An eel of a fish tale

HOUSTON And we have the proof to show you. It started as a typical journey with friends in the Gulf of Mexico, but what happened next, you gotta hear for yourself

This fish tale takes place 120 miles off shore in the Gulf of Mexico, a five hour trip one way. And it's not about the one that got away, rather it's about the one that came aboard and scared the heck out of a few grown men.

"We went out that night and drink some beer in the full moon, and all hell broke loose," said Steve Hoyland, Jr. of Hoyland's Guide Service.

About 2am, two of these fisherman are sleeping on the front of the boat, except for Bruce Gordy who gets a hit 400 feet down.

"And started hearing him pumping the reel, he was kind of like, ugh, ugh," said Hoyland.

Twenty minutes later, he pulled a king snake eel to the surface.

"Well first off, I'm like what do you want me to do cut the line? I'm like what are we gonna do with it? He said, No let's bring it home and I said well my kids ain't never seen anything like that. So we decided we were going to try to get the eel in the boat," said Hoyland.

That turned out to be a six-and-a-half foot, 40-pound mistake.

"When we gaffed him and got him in the boat, the fight was on. We just really upset him," Hoyland said.

The prehistoric looking eel wasn't happy and trying to find his way back into the ocean. It was snapping at everything in his sight. When the guys stopped screaming like girls and hanging from the T-top, they came up with a plan.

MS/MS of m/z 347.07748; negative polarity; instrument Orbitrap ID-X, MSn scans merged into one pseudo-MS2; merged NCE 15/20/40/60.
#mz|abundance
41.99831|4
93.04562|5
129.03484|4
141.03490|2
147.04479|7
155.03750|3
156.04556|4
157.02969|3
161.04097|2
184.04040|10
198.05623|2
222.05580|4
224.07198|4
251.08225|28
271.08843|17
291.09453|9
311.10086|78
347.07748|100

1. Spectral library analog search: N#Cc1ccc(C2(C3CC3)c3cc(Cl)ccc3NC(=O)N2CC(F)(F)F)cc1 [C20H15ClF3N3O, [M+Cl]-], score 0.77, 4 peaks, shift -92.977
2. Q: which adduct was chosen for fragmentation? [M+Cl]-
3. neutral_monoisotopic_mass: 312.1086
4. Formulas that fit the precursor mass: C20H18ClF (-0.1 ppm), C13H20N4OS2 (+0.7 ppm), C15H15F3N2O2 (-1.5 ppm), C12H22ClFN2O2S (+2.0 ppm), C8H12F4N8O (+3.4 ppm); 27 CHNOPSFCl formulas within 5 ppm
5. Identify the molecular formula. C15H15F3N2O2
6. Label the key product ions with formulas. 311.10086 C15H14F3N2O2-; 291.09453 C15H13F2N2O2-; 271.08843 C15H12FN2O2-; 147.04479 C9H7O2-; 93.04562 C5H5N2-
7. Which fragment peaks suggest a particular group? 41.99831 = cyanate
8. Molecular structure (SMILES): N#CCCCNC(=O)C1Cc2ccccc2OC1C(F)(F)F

"We threw a towel on it. I jumped on it and we got two or three guys on it and we are beating this thing down," said Hoyland.

With the ultimate fighting challenge taking place in the boat, they finally get the king snake eel into the ice chest, then crack open a few barley sodas to calm their nerves.

"It's like, man, what did we get ourselves into. And this thing is bashing around, so we sat down for about 15 minutes and the next thing you know this thing opens up the ice chest and back out on the floor again. It went through the boat, biting at everything he was really mad this time," Hoyland said.

So Round Two ensues as they look for the towel again and start punching.

"We got it back in the box, then we latched the ice chest down and put another one top of that and let him be," said Hoyland.

It's probably what they should have done in the first place. A Texas Parks and Wildlife employee says the king snake eel is a predator.

"They have a lot of teeth. They do eat fish. They are active predators. They do go out and grab things with their mouths to feed on," said Bill Balboa of Texas Parks and Wildlife.

For these professional fishing guides it was a new lesson learned on the high seas.

"I guarantee next time we are cutting the line. It will not go in the boat no more," said Hoyland.

In case you're wondering what happened to the king snake eel, an acquaintance said he wanted to eat it so they let him have it. We're told it was delicious, but had a lot of bones.

We do want to mention that we found this story with the help of the Sea Breeze News.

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